Their first statues, remember, were statues of the gods.  This is an historic fact.  Before B.C. 580 there were probably no statues in Greece save those of deities.  But of what form?  We all know that the usual tendency of man has been to represent his gods as more or less monstrous.  Their monstrosity may have been meant, as it was certainly with the Mexican idols, and probably those of the Semitic races of Syria and Palestine, to symbolise the ferocious passions which they attributed to those objects of their dread, appeasable alone by human sacrifice.  Or the monstrosity, as with the hawk-headed or cat-headed Egyptian idols, the winged bulls of Nineveh and Babylon, the many-handed deities of Hindostan—merely symbolised powers which could not, so the priest and the sculptor held, belong to mere humanity.  Now, of such monstrous forms of idols, the records in Greece are very few and very ancient—relics of an older worship, and most probably of an older race.  From the earliest historic period, the Greek was discerning more and more that the divine could be best represented by the human; the tendency of his statuary was more and more to honour that divine, by embodying it in the highest human beauty.

In lonely mountain shrines there still might linger, feared and honoured, dolls like those black virgins, of unknown antiquity, which still work wonders on the European continent.  In the mysterious cavern of Phigalia, for instance, on the Eleatic shore of Peloponnese, there may have been in remote times—so the legend ran—an old black wooden image, a woman with a horse’s head and mane, and serpents growing round her head, who held a dolphin in one hand and a dove in the other.  And this image may have been connected with old nature-myths about the marriage of Demeter and Poseidon—that is, of encroachments of the sea upon the land; and the other myths of Demeter, the earth-mother, may have clustered round the place, till the Phigalians were glad—for it was profitable as well as honourable—to believe that in their cavern Demeter sat mourning for the loss of Proserpine, whom Pluto had carried down to Hades, and all the earth was barren till Zeus sent the Fates, or Iris, to call her forth, and restore fertility to the world.  And it may be true—the legend as Pausanias tells it 600 years after—that the old wooden idol having been burnt, and the worship of Demeter neglected till a famine ensued, the Phigalians, warned by the Oracle of Delphi, hired Onatas, a contemporary of Polygnotus and Phidias, to make them a bronze replica of the old idol, from some old copy and from a drama of his own.  The story may be true.  When Pausanias went thither, in the second century after Christ, the cave and the fountain, and the sacred grove of oaks, and the altar outside, which was to be polluted with the blood of no victim—the only offerings being fruits and honey, and undressed wool—were still there.  The statue was gone.  Some said it had been destroyed by the fall of the cliff; some were not sure that it had ever been there at all.  And meanwhile Praxiteles had already brought to perfection (Paus. 1, 2, sec. 4) the ideal of Demeter, mother-like, as Heré—whom we still call Juno now—but softer-featured, and her eyes more closed.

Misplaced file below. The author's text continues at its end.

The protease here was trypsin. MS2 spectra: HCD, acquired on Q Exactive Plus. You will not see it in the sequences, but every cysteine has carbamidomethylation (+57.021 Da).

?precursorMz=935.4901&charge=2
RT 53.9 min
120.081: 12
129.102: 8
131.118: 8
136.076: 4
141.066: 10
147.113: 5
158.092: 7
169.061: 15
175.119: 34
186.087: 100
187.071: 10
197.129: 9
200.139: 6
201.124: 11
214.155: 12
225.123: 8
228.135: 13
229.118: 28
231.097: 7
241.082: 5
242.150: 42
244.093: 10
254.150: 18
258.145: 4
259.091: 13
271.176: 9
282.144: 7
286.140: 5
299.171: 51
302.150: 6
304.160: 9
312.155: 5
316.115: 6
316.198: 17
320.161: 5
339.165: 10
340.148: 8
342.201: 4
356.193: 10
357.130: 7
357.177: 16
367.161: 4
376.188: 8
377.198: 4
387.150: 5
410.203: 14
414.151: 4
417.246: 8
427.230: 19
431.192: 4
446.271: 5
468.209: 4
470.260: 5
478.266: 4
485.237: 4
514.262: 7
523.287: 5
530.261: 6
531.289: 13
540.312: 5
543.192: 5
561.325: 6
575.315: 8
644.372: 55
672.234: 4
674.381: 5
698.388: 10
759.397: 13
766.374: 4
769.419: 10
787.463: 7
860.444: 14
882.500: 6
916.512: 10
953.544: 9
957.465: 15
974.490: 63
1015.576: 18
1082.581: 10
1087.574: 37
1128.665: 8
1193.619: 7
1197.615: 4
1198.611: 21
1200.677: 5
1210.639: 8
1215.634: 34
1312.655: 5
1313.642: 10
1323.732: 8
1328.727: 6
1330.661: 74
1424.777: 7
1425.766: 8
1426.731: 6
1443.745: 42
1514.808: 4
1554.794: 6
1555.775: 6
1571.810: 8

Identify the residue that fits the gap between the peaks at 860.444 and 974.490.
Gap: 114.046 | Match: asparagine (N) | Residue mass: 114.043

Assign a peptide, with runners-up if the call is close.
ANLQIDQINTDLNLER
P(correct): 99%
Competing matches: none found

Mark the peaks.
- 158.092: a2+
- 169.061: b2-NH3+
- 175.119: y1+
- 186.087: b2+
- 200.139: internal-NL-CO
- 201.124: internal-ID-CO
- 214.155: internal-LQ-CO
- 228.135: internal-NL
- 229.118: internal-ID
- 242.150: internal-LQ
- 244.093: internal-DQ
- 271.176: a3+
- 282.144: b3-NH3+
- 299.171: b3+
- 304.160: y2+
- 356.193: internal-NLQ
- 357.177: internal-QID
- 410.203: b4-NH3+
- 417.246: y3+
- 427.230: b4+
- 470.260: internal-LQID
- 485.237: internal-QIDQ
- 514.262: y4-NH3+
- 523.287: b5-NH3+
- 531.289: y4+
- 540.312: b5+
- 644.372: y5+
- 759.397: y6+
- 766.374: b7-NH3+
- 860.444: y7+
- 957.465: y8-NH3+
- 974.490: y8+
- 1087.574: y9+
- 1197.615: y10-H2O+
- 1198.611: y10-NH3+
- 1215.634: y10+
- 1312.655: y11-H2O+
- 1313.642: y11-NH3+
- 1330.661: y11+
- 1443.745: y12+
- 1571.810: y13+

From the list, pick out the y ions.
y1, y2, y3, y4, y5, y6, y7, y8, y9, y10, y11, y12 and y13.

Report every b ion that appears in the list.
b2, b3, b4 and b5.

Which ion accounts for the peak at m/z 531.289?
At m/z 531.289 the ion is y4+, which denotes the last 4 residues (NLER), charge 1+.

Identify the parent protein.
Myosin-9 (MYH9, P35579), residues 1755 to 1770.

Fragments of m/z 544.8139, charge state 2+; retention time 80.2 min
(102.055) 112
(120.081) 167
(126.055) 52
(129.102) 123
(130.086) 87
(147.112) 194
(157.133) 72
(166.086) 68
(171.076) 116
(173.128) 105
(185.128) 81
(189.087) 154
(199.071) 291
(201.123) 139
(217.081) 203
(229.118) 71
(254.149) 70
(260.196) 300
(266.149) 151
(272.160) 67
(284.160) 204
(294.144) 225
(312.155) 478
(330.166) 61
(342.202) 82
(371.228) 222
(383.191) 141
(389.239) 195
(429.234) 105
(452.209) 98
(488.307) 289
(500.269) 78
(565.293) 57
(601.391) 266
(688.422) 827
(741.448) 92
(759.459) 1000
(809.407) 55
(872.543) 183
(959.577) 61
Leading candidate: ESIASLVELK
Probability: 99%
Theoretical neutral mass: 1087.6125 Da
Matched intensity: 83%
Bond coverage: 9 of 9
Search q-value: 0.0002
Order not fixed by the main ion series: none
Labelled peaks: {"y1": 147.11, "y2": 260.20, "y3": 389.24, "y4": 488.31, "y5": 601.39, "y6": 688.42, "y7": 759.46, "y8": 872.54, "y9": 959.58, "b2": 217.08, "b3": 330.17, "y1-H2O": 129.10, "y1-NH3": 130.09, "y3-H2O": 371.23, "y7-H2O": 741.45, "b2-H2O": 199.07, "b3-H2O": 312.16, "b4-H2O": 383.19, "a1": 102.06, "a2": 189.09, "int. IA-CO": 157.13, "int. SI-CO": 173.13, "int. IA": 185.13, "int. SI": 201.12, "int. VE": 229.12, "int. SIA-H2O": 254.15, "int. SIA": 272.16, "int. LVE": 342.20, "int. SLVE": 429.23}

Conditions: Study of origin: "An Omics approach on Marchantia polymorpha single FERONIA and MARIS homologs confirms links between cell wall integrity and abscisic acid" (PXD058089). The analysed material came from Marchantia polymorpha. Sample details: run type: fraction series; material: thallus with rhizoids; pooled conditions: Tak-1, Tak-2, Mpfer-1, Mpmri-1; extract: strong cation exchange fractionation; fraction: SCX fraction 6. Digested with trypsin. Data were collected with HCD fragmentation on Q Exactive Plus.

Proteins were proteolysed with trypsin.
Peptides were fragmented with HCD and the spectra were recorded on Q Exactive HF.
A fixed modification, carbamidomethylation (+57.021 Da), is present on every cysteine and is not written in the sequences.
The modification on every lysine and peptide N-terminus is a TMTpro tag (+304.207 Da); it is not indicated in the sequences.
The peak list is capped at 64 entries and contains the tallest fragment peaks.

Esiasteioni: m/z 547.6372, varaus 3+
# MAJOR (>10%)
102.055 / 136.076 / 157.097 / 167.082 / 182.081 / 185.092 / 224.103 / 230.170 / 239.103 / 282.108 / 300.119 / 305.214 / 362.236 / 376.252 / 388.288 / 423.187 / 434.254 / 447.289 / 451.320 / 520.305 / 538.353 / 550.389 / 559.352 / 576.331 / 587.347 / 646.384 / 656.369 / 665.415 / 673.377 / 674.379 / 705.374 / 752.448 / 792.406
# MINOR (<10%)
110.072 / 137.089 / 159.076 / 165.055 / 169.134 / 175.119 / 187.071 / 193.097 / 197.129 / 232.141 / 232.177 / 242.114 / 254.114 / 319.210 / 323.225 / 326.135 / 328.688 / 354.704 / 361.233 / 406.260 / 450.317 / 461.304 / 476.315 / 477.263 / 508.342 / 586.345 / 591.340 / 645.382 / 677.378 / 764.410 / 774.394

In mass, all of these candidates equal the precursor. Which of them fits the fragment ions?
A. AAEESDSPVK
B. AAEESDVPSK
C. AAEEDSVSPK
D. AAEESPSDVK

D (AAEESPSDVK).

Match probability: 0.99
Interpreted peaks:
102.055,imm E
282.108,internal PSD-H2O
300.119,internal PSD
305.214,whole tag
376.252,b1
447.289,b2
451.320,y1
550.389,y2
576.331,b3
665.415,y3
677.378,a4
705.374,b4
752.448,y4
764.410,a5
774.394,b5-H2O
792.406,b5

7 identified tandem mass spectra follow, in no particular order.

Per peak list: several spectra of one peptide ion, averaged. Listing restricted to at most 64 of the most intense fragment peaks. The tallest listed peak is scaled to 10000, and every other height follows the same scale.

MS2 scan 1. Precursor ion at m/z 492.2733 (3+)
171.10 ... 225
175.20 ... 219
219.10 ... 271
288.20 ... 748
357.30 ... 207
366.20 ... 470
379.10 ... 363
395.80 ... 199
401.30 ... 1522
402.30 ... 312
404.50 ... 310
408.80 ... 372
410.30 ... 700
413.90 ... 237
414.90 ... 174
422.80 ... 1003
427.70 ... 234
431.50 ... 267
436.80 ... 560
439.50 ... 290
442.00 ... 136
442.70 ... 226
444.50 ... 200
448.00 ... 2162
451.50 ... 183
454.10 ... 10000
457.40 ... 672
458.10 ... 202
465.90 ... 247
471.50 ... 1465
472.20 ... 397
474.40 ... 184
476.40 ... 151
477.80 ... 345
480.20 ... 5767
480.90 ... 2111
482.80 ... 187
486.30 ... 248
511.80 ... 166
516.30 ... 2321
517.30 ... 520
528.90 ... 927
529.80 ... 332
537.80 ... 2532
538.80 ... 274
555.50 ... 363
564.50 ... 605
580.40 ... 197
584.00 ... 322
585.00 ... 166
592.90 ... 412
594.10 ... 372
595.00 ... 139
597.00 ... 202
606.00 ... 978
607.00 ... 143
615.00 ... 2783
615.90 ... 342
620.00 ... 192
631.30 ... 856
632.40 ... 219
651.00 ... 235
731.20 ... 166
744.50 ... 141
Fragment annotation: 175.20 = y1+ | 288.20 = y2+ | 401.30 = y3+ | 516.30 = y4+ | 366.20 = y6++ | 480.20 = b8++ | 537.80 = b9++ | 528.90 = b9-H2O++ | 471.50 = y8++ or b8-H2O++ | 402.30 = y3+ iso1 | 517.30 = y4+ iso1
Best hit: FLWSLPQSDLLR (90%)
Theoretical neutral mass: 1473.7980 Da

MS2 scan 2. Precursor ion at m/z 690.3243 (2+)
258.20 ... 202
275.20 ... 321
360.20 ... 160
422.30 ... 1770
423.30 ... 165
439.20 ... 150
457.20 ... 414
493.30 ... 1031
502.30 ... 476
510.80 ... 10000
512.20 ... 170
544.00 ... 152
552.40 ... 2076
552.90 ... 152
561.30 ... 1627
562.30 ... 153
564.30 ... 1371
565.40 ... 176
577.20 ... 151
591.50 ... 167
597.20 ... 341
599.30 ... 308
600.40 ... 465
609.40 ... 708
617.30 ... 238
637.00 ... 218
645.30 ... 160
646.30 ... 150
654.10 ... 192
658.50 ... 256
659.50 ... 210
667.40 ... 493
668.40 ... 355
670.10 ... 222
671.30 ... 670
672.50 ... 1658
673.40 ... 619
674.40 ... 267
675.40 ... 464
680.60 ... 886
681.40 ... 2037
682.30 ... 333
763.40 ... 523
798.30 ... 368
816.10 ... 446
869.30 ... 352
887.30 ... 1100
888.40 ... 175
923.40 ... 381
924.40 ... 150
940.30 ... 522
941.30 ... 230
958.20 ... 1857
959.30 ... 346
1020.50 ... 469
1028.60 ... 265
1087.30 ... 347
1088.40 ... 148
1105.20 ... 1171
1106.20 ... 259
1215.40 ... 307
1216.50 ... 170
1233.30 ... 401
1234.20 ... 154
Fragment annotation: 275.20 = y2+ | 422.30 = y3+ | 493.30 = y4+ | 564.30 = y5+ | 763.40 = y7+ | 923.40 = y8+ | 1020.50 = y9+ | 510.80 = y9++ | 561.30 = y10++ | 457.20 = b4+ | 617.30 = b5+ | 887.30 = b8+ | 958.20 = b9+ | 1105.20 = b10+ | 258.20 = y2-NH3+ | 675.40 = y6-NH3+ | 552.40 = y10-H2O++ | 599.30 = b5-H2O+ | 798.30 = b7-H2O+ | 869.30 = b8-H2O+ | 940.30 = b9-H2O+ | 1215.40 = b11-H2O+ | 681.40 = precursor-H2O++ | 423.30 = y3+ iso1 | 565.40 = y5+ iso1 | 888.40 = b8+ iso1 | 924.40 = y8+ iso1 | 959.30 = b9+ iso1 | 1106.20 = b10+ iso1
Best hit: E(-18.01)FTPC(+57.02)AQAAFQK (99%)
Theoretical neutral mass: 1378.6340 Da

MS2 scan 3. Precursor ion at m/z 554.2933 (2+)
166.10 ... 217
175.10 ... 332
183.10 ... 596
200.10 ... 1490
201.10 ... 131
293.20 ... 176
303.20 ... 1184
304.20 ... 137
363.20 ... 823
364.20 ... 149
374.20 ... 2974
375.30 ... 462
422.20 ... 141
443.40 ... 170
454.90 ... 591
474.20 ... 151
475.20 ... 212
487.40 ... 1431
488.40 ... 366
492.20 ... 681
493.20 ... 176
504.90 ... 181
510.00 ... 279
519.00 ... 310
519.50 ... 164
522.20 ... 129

And so for mother earth, as for the rest, the best representation of the divine was the human.  Now, conceive such an idea taking hold, however slowly, of a people of rare physical beauty, of acutest eye for proportion and grace, with opportunities of studying the human figure such as exist nowhere now, save among tropic savages, and gifted, moreover, in that as in all other matters, with that inmate diligence, of which Mr. Carlyle has said, “that genius is only an infinite capacity of taking pains,” and we can understand somewhat of the causes which produced those statues, human and divine, which awe and shame the artificiality and degeneracy of our modern so-called civilisation—we can understand somewhat of the reverence for the human form, of the careful study of every line, the storing up for use each scattered fragment of beauty of which the artist caught sight, even in his daily walks, and consecrating it in his memory to the service of him or her whom he was trying to embody in marble or in bronze.  And when the fashion came in of making statues of victors in the games, and other distinguished persons, a new element was introduced, which had large social as well as artistic results.  The sculptor carried his usual reverence into his careful delineation of the victor’s form, while he obtained in him a model, usually of the very highest type, for perfecting his idea of some divinity.  The possibility of gaining the right to a statue gave a fresh impulse to all competitors in the public games, and through them to the gymnastic training throughout all the states of Greece, which made the Greeks the most physically able and graceful, as well as the most beautiful people known to the history of the human race,—a people who, reverencing beauty, reverenced likewise grace or acted beauty, so utterly and honestly, that nothing was too humble for a free man to do, if it were not done awkwardly and ill.  As an instance, Sophocles himself—over and above his poetic genius, one of the most cultivated gentlemen, as well as one of the most exquisite musicians, dancers, and gymnasts, and one of the most just, pious, and gentle of all Greece—could not, by reason of the weakness of his voice, act in his own plays, as poets were wont to do, and had to perform only the office of stage-manager.  Twice he took part in the action, once as the blind old Thamyris playing on the harp, and once in his own lost tragedy, the “Nausicaa.”  There in the scene in which the Princess, as she does in Homer’s “Odyssey,” comes down to the sea-shore with her maidens to wash the household clothes, and then to play at ball—Sophocles himself, a man then of middle age, did the one thing he could do better than any there—and, dressed in women’s clothes, among the lads who represented the maidens, played at ball before the Athenian people.